Llanmelin Wood Hillfort

Iron Age Hillfort

Llanmelin Wood Hillfort is a large Iron Age hillfort, located high above the Bristol Channel. Its size suggests that it was a centre of great importance, and may have served as a tribal centre for the Silures.

A 150BC defended site of considerable strength near Caerwent, Llanmelin Wood has been the subject of much debate by historians. Llanmelin may well have been home to inhabitants who moved down to nearby Caerwent, established in around AD 75–80.  Caerwent (Venta Silurum) was the ‘market town of the Silures’, a native tribe who became Romanised following the conquest of Britain. It may be no coincidence that Llanmelin seems to have been abandoned in around AD 75.

Historians who argue that it was the Silures’ capital suggest that its size, strategic location, its nearness to Caerwent and its apparent demise at the time of the Roman conquest point toward this.
Now surrounded by woodland, this large hillfort boasts impressive defences, with multiple banks and ditches.

Excavations in the 1930s suggest that the fort originated in the 3rd century BC as a small enclosure surrounded by a single bank and ditch. The hillfort as seen today is likely to have been occupied in later Iron Age times.

The narrow trenches of those early excavations are still partly visible today. In cutting through the inner bank the drystone outerface (revetment) was exposed. Within the interior, excavation was limited.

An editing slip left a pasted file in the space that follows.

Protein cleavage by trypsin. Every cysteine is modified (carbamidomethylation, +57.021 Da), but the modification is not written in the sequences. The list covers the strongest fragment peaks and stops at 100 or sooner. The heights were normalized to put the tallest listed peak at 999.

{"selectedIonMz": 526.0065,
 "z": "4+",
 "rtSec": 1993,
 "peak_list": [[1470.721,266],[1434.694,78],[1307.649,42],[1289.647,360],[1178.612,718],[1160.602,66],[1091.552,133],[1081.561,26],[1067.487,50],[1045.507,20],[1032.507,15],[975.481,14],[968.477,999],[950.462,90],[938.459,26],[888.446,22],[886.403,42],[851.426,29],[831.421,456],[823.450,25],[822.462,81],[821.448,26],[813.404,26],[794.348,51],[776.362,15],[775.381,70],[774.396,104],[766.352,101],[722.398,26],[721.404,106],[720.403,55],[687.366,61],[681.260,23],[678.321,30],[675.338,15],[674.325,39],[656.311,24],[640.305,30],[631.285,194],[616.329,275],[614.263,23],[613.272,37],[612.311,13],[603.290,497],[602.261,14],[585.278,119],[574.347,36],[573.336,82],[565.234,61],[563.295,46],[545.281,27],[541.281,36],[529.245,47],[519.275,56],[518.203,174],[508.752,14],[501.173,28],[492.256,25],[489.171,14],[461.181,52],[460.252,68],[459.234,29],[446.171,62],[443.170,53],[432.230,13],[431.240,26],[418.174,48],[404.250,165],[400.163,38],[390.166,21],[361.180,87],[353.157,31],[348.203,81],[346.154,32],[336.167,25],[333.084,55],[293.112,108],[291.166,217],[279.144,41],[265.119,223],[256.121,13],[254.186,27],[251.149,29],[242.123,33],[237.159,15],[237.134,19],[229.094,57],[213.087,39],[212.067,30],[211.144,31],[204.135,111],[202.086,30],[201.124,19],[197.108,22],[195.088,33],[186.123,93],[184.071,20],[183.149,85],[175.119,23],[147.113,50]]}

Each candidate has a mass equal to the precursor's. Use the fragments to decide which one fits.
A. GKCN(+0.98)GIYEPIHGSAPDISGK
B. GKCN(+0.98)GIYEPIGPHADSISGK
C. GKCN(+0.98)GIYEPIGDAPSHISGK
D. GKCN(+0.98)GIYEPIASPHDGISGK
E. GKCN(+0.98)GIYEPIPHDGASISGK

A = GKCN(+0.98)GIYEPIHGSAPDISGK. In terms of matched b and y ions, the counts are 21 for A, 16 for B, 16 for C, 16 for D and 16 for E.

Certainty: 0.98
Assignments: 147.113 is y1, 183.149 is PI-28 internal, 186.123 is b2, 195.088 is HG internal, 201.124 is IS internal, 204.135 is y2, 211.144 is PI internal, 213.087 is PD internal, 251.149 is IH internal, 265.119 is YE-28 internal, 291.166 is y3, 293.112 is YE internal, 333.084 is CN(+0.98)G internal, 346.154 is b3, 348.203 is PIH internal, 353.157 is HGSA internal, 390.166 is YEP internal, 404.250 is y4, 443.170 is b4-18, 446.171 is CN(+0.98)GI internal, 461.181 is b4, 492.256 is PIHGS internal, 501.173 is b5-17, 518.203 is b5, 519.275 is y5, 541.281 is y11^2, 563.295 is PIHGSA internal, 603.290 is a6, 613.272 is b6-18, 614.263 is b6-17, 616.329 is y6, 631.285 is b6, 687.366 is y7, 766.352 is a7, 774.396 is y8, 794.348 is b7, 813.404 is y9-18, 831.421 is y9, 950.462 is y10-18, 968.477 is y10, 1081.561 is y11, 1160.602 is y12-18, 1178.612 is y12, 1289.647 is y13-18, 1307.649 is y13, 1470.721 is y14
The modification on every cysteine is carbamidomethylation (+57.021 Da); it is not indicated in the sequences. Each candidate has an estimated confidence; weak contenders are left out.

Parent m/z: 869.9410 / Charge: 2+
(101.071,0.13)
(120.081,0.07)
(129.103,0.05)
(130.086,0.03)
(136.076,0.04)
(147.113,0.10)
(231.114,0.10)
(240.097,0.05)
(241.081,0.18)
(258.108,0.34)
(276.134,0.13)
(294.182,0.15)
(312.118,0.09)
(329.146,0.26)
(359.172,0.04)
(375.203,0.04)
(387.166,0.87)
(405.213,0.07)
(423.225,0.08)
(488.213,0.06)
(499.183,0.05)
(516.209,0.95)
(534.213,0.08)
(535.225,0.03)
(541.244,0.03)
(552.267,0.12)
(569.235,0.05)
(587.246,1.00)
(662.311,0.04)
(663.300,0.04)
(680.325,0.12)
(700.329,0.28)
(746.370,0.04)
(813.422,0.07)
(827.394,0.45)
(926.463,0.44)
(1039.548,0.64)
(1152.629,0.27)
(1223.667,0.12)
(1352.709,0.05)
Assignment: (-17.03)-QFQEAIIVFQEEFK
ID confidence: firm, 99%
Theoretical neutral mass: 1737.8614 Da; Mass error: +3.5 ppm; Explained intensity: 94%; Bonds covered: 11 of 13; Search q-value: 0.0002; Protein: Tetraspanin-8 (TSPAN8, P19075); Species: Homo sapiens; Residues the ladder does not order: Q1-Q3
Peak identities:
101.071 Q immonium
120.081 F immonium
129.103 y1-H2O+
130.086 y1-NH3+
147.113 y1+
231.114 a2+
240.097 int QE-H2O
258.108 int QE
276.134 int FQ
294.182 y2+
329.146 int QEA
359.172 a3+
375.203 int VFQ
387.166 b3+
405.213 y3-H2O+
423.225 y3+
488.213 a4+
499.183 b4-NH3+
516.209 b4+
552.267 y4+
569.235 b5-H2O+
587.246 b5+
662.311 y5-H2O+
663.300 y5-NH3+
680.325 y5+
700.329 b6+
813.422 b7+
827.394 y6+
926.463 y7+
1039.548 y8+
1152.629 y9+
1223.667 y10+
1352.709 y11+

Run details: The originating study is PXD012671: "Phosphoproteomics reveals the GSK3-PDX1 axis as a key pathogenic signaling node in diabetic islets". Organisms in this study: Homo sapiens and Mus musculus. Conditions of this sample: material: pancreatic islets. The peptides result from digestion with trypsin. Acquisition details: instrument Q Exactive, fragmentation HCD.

As well as Iron Age finds – pottery, metalwork and bone refuse – Roman pottery was found. The Roman finds may indicate the use of the fort as a farming settlement following Roman conquest.

Excavations at the entrance exposed the postholes of different phases of gateway.

The third phase of development began around 50BC the entrance was remodelled and strengthened, which suggests an increased threat of attack.

Timber platforms and palisades were built on top of the banks. The annexes were added at this phase as well, possibly for the corralling of animals, as there are no signs of human occupation. It is believed the fort was abandoned about AD75.

On the eastern side and seemingly tucked on to the fort defences is a series of rectangular enclosures. Archaeologists suggest they were possibly used for stock coralling.

No entrances are visible today. However, the archaeological trenching (excavations) located medieval rectangular stone buildings whose walls are still visible despite the undergrowth.

Excavations found scant evidence of settlement inside the ramparts, but bones found showed that domestic animals and red deer were present.

This site is managed by Cadw.

Directions to Llanmelin Wood Hillfort: Take minor road north from A48 at Caerwent. First fork right, continue for 1km. Take the track at the end of the wood to reach the forts. Park in the layby at the foot of the hill and proceed along the track towards the wood at the top right of the hill, proceeding along the field edge along the woodland ride to the fort, which is cleared of trees.

Sites near Llanmelin Wood Hillfort